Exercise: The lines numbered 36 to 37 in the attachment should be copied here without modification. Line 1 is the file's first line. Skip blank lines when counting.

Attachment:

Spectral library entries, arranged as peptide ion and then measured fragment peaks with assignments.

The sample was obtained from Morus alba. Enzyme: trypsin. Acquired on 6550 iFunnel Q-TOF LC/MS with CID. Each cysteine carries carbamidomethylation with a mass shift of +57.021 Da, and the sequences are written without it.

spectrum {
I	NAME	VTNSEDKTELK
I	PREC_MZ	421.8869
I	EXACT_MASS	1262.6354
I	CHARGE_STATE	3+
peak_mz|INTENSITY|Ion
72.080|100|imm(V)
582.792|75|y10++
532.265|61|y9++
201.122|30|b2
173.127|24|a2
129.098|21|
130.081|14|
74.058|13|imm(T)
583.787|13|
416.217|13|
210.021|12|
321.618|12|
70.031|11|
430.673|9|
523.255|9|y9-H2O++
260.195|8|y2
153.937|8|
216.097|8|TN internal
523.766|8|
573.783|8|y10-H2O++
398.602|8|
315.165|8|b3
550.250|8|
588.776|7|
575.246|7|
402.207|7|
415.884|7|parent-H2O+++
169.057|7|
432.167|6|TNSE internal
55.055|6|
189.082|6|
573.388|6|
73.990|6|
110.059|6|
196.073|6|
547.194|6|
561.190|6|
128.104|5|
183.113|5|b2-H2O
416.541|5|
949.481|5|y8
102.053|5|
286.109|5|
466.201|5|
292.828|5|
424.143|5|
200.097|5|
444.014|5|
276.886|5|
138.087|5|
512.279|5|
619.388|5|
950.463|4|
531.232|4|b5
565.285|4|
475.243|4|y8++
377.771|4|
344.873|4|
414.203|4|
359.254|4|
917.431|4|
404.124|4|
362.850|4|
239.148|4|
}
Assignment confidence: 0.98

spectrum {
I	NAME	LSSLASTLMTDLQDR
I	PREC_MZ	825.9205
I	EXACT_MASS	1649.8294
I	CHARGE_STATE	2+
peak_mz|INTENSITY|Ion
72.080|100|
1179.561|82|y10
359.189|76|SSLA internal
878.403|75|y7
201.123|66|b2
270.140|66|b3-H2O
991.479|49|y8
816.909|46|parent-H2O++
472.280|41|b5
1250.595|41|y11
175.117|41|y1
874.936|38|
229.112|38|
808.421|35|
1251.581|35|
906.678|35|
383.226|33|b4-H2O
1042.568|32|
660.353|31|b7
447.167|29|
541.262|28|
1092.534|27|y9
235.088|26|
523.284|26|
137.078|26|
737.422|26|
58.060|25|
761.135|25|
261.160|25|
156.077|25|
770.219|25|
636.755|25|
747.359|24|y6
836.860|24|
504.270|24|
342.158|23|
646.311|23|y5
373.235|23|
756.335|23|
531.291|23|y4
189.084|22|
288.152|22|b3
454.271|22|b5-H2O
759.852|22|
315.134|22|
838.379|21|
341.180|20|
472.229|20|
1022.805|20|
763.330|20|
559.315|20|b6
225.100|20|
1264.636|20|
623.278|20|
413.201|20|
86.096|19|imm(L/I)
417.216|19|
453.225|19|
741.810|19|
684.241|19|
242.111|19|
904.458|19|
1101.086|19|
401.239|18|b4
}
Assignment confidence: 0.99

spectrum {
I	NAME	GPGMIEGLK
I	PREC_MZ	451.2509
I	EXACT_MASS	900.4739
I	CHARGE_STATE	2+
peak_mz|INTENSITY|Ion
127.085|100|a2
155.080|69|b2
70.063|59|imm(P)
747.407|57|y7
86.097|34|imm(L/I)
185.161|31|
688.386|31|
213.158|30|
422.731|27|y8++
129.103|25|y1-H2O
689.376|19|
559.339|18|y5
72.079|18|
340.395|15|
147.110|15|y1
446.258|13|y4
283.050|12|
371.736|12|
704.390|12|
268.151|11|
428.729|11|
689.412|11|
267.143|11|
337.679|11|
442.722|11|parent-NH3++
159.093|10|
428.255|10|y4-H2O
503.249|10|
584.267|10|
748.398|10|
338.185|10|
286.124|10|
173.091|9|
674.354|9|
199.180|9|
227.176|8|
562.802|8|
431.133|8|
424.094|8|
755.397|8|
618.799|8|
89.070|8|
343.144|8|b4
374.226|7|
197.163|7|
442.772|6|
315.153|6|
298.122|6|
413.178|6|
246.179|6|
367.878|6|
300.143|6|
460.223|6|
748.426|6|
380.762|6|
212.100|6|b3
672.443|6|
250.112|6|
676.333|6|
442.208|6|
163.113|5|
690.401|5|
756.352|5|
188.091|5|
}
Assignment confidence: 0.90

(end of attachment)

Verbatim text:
169.057|7|
432.167|6|TNSE internal